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 June 3, 2011

Restaurants navigate shifting economic tides

The rules of nature hold that nothing exists in a vacuum. Any one entity — a restaurant, for example — shares space with a host of other entities — big local employers, say. At any given moment, these entities may or may not be useful to each other.

Consider the different effects that the downsizing of Agilent Technologies and the expected arrival of the ACE park in southwest Loveland have had on the well-established Schmidt’s Bakery and newcomer Sofia’s Bistro.

Schmidt’s has been a local favorite since 1985, doing well enough to maintain a loyal clientele for more than 25 years. But in March, Colorado revenue agents seized the property for non-payment of sales taxes — the second time in a year. No one argues that even in a bad economy anyone should be exempt from paying taxes due, and owner Harry Schmidt has since gotten right with the Department of Revenue.

But why would Schmidt, who had weathered other economic ups and downs over the years, suddenly slip? One possible explanation is that the lingering effects of the economic turmoil of the 21st century have taken everyone by surprise. Who could have foreseen that what was once a bustling five-building IT complex, busy beyond imagining with the Agilent employees who had been merrily spun off from HP, would become a mere shadow of its former self, languishing across the street from Schmidt’s? The city of Loveland is in the process of purchasing four of those buildings, while the greatly reduced Agilent workforce occupies just one.

It’s hard to adjust a sail shaped for racing to catch the vagrant breezes of a windless economy. And it is not difficult to understand why Schmidt’s expansion into Greeley in a time of plenty led to a major financial bind.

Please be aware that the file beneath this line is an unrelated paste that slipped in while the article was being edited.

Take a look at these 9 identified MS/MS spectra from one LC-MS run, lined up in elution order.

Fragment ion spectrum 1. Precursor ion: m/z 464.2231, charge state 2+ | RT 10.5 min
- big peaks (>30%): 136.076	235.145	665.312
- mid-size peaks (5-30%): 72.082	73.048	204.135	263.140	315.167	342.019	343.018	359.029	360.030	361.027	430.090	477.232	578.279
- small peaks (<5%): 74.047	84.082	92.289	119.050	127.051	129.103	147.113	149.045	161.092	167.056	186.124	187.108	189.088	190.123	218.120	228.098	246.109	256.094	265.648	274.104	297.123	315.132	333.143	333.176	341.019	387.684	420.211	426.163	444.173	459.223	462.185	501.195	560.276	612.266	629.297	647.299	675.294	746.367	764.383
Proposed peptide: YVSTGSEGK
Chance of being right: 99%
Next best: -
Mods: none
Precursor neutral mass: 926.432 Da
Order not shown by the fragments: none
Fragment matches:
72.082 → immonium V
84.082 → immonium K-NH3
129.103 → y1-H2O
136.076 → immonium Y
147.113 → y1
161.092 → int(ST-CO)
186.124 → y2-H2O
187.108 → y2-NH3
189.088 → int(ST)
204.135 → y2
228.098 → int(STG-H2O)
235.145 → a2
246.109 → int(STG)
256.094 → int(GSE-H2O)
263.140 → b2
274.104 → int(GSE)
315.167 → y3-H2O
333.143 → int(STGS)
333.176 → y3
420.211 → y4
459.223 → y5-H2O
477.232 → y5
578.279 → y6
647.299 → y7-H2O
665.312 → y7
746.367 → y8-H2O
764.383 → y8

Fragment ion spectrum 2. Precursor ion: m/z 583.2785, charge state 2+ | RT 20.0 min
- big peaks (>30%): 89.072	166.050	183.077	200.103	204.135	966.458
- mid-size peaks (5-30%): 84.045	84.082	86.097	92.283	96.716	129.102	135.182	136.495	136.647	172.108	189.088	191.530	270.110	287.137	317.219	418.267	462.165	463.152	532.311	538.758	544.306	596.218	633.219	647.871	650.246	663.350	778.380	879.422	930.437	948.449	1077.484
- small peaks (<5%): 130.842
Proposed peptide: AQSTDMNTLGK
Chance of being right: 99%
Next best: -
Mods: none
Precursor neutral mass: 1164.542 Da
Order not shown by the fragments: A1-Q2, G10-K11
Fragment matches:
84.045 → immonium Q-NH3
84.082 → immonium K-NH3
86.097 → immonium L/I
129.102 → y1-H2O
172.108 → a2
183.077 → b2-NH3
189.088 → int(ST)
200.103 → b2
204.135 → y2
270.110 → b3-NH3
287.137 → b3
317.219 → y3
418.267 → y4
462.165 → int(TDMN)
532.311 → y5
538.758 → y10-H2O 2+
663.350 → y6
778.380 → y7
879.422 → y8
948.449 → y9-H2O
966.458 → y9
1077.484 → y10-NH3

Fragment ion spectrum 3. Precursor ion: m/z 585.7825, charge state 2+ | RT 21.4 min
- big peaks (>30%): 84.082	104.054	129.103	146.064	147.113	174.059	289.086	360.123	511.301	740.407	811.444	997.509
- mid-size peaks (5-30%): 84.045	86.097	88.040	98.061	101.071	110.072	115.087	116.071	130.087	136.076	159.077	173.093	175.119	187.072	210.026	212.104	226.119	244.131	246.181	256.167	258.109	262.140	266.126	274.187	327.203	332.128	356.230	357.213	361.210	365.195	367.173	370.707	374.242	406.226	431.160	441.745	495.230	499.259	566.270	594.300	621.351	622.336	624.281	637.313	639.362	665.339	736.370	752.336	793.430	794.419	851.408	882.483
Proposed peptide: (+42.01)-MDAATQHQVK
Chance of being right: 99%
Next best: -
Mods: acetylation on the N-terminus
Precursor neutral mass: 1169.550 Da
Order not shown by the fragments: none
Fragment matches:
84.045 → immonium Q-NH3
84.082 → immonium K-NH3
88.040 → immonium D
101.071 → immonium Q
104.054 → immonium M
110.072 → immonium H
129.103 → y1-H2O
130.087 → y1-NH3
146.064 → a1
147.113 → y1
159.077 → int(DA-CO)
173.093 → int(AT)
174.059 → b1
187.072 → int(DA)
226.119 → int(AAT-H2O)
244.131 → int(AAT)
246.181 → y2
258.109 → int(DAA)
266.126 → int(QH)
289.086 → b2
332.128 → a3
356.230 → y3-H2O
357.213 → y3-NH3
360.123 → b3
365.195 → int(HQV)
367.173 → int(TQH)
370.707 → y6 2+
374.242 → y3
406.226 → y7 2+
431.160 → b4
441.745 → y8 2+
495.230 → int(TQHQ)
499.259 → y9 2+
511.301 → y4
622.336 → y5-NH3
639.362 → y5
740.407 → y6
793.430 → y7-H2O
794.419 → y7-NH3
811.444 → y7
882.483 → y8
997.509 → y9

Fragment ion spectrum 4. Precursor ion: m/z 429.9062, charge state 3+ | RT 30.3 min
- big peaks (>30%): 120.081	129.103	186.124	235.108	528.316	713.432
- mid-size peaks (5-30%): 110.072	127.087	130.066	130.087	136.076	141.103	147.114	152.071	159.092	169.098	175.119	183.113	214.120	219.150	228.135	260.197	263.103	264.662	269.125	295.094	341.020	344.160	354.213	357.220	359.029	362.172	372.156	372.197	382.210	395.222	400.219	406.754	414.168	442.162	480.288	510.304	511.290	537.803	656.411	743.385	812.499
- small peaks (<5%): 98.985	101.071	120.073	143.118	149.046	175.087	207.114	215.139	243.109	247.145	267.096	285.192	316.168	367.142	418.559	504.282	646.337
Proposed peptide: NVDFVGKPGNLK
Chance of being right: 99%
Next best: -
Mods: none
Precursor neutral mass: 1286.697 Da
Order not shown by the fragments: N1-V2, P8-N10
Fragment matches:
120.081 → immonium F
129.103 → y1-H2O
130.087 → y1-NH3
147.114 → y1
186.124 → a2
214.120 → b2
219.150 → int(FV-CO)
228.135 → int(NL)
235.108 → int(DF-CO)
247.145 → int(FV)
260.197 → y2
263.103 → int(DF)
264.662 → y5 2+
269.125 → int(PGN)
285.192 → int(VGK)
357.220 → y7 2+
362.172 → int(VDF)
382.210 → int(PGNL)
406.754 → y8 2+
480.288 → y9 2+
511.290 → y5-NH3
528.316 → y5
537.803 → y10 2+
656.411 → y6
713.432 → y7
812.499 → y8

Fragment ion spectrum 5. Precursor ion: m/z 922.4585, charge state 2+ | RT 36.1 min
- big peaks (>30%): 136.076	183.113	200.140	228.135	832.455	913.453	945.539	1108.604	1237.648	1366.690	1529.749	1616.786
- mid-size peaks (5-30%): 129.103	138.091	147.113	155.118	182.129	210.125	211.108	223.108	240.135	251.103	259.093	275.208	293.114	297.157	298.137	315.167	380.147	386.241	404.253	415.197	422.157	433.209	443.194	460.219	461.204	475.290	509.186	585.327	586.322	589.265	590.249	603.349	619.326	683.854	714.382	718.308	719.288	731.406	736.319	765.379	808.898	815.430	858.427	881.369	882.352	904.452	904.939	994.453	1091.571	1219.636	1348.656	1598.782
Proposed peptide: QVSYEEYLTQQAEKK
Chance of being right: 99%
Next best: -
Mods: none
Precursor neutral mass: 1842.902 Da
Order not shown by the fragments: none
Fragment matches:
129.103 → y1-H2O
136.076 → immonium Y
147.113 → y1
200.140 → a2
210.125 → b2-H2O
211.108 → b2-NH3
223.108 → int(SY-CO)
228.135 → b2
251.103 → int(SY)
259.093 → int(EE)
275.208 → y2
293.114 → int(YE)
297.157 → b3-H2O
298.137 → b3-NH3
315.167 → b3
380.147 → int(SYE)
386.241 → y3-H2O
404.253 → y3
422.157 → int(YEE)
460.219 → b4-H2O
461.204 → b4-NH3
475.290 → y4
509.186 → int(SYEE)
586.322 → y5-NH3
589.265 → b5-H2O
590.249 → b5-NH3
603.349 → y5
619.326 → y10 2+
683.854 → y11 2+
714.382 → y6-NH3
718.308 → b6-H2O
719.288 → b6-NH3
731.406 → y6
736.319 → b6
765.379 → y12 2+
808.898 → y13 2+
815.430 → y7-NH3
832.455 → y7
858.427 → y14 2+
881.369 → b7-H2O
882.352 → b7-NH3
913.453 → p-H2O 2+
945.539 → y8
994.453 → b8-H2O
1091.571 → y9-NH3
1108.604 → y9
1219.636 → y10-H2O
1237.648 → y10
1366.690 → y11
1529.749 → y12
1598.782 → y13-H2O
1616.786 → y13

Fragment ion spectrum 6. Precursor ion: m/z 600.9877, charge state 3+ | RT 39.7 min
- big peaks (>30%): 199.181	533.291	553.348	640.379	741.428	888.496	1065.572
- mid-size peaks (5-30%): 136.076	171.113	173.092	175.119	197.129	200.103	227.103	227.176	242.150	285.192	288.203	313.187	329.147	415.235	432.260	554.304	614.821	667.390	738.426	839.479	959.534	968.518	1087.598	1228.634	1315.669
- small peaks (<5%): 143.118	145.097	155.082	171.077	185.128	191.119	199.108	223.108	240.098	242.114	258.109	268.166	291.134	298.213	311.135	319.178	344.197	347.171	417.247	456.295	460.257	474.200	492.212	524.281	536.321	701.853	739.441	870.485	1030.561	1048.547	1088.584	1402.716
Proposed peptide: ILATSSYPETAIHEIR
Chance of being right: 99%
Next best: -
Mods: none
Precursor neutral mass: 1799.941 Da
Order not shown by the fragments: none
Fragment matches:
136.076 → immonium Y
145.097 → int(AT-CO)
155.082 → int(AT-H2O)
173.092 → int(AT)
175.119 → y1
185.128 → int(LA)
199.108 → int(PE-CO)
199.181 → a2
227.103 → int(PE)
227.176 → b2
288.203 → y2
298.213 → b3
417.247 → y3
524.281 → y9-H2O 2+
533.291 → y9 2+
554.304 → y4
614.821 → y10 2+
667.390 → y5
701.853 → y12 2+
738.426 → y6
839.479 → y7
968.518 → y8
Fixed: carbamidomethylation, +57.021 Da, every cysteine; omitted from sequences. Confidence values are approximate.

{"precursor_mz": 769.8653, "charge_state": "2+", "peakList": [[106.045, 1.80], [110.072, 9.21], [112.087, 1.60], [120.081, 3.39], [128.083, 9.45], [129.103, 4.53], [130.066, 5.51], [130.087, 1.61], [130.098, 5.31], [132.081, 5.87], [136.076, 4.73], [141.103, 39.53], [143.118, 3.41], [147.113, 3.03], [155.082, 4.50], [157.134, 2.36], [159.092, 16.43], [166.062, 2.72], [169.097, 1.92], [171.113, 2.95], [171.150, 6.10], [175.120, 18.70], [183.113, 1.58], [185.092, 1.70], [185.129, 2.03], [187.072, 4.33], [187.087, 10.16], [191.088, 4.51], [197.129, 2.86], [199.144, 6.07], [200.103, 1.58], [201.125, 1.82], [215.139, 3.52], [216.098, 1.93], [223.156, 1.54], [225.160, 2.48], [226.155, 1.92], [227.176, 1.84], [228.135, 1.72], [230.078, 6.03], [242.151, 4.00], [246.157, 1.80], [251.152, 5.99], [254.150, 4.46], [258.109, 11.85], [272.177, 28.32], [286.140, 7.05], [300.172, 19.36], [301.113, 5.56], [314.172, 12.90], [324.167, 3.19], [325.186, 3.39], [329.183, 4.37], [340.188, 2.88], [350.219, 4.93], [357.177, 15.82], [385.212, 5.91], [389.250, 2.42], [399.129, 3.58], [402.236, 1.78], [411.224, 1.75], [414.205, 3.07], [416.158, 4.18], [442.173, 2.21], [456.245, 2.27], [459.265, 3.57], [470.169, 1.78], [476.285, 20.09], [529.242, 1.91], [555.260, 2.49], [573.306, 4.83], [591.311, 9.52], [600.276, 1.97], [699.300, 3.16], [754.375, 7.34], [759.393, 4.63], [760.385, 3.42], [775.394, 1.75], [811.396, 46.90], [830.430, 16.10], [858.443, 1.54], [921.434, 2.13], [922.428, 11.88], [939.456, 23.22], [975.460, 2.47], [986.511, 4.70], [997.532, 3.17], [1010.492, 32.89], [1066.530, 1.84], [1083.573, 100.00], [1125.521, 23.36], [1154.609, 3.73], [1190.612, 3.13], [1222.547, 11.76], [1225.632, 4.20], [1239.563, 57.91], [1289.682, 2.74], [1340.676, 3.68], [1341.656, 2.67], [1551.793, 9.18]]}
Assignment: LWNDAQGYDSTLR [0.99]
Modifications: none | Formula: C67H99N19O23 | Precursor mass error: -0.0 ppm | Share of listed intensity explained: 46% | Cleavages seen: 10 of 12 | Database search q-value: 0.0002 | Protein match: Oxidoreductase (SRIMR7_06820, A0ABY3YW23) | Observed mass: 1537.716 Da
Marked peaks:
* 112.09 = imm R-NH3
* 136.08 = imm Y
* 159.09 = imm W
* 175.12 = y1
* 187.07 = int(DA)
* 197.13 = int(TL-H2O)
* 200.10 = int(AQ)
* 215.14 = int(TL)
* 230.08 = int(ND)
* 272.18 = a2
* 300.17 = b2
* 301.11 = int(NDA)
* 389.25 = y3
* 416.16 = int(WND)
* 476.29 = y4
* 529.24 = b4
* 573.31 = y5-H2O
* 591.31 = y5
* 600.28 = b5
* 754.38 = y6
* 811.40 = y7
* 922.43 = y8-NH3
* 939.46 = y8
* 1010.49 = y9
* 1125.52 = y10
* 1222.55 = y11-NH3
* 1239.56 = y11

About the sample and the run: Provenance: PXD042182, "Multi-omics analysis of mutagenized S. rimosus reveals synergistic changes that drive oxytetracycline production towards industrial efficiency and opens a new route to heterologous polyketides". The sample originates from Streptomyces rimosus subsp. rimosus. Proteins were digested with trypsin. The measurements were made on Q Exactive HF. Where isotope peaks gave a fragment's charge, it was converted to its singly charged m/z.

Just as Schmidt’s had no control over the downsizing of Agilent in 2006, it has no control over the anticipated arrival of its replacement — the Aerospace Clean Energy Manufacturing and Innovation Center — some five years later.

The expectation is that ACE will serve as a magnet for innovative companies with well-paid employees who will need to eat and will want to eat out. And Schmidt’s will be there, right across the street with its deli sandwiches, headcheese, jellied sulze, liver sausage, braunschweiger and kraut burgers, not to mention bear claws and Danish for a quick morning pick-me-up.

Unlike Schmidt’s, which had to figure out what to do when dearth replaced bounty, Sofia’s opened in the historic McKee House on North Lincoln Avenue in 2009 when the economy was really rotten for the entire hospitality industry. Now that prospects look a bit brighter, Sofia and husband Jeff Morrow are expanding little by little, building on some particularly nice reviews for breakfast fare.

“There are 7,000 news jobs coming to town with the new ACE project,” said Sofia Morrow, originally from Casablanca, Morocco. “Everyone is very excited for Loveland. We think it will be very good for our business.”

In anticipation of better economic times, the Morrows have added two elements to enhance the bistro’s conviviality quotient: a new bar that features 20 specialty martinis, and a tapas menu with 20 items to match.

“There is something very nice about being able to share food with other people without breaking the bank,” Morrow said. “The plates range mostly from $3 to $6, and so you have much more freedom to sample than if you were ordering an appetizer from the regular menu.”

She added that a newly instituted Happy Hour would offer martinis for $5 and house wine for $4 a glass.

“For our new bar arrangement, we had to get a new permit from the city of Loveland,” Morrow said. “But it has been very nice dealing with the people in the city.”

Although the front-and-center bar and tapas menu are new as of May 18, Morrow predicts that they will add to the bistro’s appeal both as a hometown favorite and a destination restaurant.